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by Bill Snyder | Thursday, Oct. 25, 2012, 10:25 AM
Hamm is the ninth American, the first woman and the first Vanderbilt pharmacologist to receive the award, which was established in 1984. The 2010 winner, Stanford University’s Brian Kobilka, Ph.D., just won a share of the 2012 Nobel Prize in Chemistry.
Hamm was honored by the Dutch Pharmacological Society Oct. 1 at its annual meeting in Amsterdam where she presented the Ariens Lecture. The award is named for the late Dutch pharmacologist, Everhardus Jacobus Ariens, who made important contributions to understanding of the function of receptors.
“Professor Ariens was a founding father of pharmacology as well as medicinal chemistry,” said Hamm, who also holds the endowed Aileen M. Lange and Annie Mary Lyle Chair in Cardiovascular Research.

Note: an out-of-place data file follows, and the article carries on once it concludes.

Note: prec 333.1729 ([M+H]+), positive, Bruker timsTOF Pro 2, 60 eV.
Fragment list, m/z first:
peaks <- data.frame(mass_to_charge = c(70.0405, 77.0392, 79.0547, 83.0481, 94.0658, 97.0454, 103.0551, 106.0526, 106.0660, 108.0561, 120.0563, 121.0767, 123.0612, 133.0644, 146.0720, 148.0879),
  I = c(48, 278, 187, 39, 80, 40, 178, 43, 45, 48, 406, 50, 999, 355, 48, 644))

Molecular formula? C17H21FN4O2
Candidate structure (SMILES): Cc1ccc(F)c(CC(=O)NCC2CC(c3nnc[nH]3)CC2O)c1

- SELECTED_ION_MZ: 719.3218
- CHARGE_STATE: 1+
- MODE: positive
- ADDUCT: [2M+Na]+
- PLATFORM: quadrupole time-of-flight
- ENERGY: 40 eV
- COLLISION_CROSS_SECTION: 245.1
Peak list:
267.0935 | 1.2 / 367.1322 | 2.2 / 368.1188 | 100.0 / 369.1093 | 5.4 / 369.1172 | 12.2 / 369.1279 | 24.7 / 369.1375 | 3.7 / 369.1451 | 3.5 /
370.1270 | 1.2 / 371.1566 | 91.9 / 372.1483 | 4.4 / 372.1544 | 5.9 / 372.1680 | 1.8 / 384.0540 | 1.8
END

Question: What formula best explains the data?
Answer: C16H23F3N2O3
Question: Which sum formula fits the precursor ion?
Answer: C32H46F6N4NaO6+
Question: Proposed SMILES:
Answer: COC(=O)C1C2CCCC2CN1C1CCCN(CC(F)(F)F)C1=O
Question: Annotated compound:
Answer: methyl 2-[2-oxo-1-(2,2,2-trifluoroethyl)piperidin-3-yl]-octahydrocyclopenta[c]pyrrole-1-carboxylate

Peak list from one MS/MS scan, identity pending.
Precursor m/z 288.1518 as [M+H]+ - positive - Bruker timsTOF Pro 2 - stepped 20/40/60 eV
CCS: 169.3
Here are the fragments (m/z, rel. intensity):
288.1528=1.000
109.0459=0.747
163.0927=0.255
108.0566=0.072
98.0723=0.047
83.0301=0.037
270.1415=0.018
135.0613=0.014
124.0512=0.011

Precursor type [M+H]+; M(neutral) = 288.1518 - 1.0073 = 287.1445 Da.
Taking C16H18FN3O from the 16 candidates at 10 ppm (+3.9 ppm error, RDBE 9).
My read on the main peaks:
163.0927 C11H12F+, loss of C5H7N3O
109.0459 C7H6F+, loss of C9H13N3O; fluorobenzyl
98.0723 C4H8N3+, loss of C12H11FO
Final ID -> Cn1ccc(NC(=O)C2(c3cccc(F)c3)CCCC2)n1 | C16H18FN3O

“In the 1950s, before there was any inkling of the molecular nature of receptors, he introduced the mathematical description of ligand-receptor interactions and the concepts of antagonists, affinity and intrinsic activity,” she said. “It’s a great honor to be recognized by the Ariens award.”
Hamm is a world leader in G proteins, intracellular molecular switches that translate and transmit signals from membrane-bound G protein-coupled receptors deep inside the cell. Learning how G proteins interact with their receptors could lead to new drugs for disorders as diverse as thrombotic diseases and Alzheimer’s disease.
Hamm has received numerous honors for her research, including a Glaxo Cardiovascular Discovery Award and the Fritz Lipmann Memorial Lectureship at the American Society for Biochemistry and Molecular Biology (ASBMB).
She served as ASBMB president from 2006 to 2008 and last year was elected a fellow of the American Association for the Advancement of Science.
Bill Snyder, (615) 322-4747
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